Thinking of how to improve the future of higher education institutions and the future of our society is what Dr. Latricia Hylton does on a daily basis. Dr. Hylton is a mathematics educator and the Mathematics Coordinator at the Academic Learning Center at the University of Northern Iowa.
Dr. Hylton began her post-secondary education as a McNair scholar at the Florida Agricultural and Mechanical University in Tallahassee. She graduated with her undergraduate degree and decided to attend graduate school. At this point her plans changed from becoming a teacher in the K-12 system to teaching at the collegiate level. After obtaining her Master of Arts in Mathematics at UNI she taught mathematics at Hawkeye Community College in Waterloo. Though content in her position, helping students get excited about Math, Dr. Hylton returned to the UNI campus 5 years later to become the Director of the Upward Bound Math & Science Program. Later, she moved to her current position as Mathematics Coordinator at the Academic Learning Center and sought her Doctorate of Industrial Technology (DIT) from the Technology Department. One of the reasons for pursuing the DIT was that she wanted a program where she could apply her mathematics background and continue to help students learn.
Dr. Hylton structured her DIT electives around the idea of Six-Sigma to get a better understanding of this process. Being able to choose her electives to focus on her research interest gave her the opportunity to build her own degree. This is what she feels many people are looking for in a graduate program, the flexibility to focus on their interests. She expressed her appreciation for all the faculty of the Technology Department saying, “A strength of the department is that no matter your path or focus, all the faculty work together to help you succeed. They keep track of their students. They want you to be successful.”
It was through the process of obtaining her doctorate that she became more focused on teaching and learning mathematics. Because of the diversity of the DIT program, she was able to collaborate with people from various fields and backgrounds. She believes UNI’s DIT program makes better graduates by encouraging them to interact with students in other departments. Real-world problem solving requires people to work with professionals in other fields of study and collaborate with them. These kind of partnerships help open everyone’s mind, rethink problems and develop better solutions.
Dr. Hylton’s interest in process improvement (making things better) led her to focus her dissertation on the Six-Sigma methodology. Six-Sigma is a tool used to evaluate the effectiveness of a process. This is done by giving employees opportunities to provide input and develop solutions, in turn creating a sense of ownership, buy-in, and trust for all those involved. Six-Sigma is normally used in the industrial sector. Many within education feel that tools used in industry should not be used in education. Dr. Hylton wanted to see how this tool would apply to education. She sees a connection between industry and education. She wanted to show these improvement efforts are necessary for the viability of educational institutions and the students they serve.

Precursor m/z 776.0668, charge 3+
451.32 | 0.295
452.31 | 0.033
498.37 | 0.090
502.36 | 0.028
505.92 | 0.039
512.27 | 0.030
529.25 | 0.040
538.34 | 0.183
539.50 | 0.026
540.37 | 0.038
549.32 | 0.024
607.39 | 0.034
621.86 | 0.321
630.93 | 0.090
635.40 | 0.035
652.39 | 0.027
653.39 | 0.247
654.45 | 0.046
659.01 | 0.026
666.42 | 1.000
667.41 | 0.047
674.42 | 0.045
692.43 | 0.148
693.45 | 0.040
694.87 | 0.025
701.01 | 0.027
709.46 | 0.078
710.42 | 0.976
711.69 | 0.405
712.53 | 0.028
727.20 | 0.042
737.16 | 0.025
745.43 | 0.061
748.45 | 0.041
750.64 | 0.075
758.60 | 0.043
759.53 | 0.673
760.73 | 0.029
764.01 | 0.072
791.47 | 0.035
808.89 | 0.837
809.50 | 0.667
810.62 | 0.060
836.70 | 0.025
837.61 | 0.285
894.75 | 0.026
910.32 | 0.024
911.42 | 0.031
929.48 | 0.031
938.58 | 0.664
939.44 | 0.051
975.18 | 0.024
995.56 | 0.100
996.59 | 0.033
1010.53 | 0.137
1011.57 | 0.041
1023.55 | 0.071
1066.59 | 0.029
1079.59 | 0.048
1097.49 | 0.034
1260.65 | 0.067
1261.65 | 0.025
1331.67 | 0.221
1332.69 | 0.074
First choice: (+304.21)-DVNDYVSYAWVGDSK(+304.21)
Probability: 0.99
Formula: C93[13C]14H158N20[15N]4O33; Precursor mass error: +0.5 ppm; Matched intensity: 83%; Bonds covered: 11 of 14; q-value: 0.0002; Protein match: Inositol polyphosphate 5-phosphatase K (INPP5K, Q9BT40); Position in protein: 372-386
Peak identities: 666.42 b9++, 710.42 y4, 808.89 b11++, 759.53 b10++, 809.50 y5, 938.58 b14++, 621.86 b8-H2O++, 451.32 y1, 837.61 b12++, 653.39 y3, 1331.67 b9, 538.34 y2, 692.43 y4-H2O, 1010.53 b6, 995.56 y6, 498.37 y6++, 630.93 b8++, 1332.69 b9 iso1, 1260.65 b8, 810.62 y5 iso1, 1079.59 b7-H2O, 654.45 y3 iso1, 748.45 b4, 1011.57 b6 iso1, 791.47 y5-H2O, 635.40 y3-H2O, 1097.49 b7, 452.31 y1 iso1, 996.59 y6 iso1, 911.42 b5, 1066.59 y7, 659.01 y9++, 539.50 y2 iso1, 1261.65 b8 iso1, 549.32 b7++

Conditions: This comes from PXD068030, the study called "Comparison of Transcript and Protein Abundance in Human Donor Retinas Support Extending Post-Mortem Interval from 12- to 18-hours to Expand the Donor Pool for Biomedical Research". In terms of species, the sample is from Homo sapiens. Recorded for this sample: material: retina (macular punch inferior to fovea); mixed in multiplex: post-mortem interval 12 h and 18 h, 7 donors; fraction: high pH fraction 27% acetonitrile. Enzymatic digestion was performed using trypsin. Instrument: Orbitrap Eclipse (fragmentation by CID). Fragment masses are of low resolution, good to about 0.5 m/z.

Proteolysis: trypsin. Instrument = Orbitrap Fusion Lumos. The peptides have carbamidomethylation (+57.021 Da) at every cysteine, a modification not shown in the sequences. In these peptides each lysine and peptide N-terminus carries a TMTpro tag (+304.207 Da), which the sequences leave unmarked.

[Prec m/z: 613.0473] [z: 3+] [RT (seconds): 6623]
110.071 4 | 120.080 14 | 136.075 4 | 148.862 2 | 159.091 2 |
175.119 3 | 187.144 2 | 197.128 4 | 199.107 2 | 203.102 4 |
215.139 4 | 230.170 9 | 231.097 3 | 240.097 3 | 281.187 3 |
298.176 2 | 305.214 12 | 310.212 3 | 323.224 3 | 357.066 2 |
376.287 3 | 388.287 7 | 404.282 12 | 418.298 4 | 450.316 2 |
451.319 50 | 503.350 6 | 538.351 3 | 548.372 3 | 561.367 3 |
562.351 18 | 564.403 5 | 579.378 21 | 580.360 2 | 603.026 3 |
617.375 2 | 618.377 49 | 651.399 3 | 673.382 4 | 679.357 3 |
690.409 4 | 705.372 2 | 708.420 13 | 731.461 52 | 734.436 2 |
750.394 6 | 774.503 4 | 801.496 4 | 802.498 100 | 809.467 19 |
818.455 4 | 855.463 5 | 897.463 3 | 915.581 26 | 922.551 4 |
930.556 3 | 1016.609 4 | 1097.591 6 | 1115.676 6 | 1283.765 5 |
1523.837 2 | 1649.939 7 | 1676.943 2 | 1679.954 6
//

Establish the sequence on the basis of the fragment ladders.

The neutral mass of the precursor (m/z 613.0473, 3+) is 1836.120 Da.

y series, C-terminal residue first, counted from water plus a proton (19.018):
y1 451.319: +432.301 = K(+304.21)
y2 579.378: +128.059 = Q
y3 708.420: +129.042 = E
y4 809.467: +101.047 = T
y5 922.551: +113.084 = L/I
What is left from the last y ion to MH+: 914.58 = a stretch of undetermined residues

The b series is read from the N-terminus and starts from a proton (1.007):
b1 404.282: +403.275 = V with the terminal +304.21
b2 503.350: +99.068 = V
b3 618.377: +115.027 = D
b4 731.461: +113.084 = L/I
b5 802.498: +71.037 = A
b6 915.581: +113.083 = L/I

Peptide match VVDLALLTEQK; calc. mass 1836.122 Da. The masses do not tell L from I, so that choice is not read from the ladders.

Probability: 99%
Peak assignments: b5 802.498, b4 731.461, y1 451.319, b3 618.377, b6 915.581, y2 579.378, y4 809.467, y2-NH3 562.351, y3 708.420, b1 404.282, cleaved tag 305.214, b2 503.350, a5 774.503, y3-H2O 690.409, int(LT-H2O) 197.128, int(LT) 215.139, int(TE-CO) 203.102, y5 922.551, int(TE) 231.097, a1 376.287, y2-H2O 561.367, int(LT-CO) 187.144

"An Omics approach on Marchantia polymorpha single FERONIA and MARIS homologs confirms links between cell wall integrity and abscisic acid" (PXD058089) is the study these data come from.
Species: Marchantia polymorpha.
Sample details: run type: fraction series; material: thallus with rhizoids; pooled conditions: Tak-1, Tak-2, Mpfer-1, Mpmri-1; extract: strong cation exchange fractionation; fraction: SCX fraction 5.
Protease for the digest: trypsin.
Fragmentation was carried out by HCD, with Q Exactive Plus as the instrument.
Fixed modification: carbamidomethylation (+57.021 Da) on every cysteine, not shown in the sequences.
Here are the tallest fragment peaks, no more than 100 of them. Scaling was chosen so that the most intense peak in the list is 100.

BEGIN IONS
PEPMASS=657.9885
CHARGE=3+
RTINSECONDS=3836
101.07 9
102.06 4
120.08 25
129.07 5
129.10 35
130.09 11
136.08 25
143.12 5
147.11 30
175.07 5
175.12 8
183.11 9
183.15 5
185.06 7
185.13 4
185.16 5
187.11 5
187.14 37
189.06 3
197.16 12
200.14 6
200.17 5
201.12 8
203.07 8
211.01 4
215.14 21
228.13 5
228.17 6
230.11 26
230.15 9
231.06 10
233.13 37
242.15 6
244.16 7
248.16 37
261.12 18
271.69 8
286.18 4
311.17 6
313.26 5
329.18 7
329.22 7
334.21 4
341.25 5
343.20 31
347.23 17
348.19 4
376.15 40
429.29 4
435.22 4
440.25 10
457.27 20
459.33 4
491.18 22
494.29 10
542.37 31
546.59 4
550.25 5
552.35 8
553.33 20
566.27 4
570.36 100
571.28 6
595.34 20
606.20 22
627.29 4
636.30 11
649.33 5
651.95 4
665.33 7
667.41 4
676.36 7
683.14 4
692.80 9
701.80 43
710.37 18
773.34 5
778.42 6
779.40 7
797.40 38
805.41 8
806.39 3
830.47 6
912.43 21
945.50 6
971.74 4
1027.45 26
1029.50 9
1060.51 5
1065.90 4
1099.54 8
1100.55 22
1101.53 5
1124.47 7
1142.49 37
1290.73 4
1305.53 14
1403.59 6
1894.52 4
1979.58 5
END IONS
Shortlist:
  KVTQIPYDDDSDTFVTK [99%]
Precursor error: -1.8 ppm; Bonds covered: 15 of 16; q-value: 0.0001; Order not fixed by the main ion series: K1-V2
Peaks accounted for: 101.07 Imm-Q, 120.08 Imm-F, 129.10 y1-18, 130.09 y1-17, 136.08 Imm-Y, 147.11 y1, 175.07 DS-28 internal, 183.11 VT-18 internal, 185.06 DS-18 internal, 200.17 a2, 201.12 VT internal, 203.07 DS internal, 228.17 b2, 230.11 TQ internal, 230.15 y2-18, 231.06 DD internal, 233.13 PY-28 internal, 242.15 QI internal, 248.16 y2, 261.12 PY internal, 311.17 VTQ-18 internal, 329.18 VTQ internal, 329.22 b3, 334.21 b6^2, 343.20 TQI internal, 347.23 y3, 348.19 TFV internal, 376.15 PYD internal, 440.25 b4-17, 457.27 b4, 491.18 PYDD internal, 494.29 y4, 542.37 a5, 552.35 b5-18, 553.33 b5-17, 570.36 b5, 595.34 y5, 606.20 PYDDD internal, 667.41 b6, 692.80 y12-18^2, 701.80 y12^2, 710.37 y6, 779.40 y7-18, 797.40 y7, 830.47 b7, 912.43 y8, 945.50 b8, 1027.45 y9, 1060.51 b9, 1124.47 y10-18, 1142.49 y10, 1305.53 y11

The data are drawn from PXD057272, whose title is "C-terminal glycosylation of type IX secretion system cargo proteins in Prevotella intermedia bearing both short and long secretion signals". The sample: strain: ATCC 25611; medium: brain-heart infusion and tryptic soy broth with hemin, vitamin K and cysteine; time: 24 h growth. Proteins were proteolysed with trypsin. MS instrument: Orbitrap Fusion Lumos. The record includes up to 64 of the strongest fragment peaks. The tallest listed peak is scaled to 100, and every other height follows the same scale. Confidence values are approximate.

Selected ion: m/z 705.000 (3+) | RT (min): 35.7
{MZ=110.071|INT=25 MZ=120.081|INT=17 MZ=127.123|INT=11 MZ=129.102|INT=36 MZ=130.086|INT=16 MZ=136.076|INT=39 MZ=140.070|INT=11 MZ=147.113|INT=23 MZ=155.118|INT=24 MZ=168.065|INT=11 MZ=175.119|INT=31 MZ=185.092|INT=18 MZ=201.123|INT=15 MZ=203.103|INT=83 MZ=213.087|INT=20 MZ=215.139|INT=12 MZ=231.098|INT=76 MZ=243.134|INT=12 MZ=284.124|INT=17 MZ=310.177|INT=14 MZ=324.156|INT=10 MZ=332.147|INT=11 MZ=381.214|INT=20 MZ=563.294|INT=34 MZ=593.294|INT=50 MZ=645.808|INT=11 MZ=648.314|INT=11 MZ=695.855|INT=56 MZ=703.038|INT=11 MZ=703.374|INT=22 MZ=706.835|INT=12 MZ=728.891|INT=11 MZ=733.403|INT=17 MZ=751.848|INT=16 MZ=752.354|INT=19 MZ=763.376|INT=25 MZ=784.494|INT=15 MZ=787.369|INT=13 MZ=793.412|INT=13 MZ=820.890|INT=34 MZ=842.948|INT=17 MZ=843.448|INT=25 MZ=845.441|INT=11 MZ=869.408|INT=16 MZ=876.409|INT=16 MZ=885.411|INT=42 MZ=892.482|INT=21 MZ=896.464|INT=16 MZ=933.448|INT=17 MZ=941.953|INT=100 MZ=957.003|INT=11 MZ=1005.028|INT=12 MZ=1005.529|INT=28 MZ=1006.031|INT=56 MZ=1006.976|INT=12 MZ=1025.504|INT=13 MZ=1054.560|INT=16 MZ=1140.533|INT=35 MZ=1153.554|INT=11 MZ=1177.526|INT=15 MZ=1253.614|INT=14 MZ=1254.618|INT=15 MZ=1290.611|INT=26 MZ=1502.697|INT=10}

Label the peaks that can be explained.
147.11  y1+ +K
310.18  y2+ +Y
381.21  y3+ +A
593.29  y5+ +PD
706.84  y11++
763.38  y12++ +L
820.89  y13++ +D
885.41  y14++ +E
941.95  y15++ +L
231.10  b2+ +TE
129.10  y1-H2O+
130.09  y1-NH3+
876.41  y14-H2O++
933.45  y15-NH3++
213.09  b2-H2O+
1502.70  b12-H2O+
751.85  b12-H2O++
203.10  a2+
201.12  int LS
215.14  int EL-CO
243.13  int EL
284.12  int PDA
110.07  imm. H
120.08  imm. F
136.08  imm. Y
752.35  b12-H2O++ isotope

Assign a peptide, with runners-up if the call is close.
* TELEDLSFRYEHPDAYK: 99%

Six-Sigma ideas have been implemented on a small scale with the tutors Dr. Hylton supervises at the Academic Learning Center. For UNI tutoring, Dr. Hylton asks the staff to share ideas and take ownership. The process to help students become better learners is constantly being improved with new ideas being implemented.
Dr. Hylton’s other passion is helping students learn and understand mathematics, not just memorize theorems. She believes that any student can learn. It is a matter of how the student approaches the course and the information. Once a student shifts his/her approach from learning by memorization to understanding why and how concepts are connected, then true learning can begin.
This approach to learning is passed along to the tutors at the Academic Learning Center. Dr. Hylton is changing the way students and tutors work together and think about learning. All students learn differently and at different speeds. This is key to understanding how tutors help students become better learners. Tutors must try to find what is preventing the student from learning the subject and develop a relationship with the student. In the end, the students come away from the experience with the tools and knowledge they need to continue to learn effectively. Tutors find this experience rewarding as well.
Dr. Hylton is a passionate educator on the UNI campus. She is here to help students. She strives to make UNI a better higher learning institution and the students better learners through change and continuous improvement.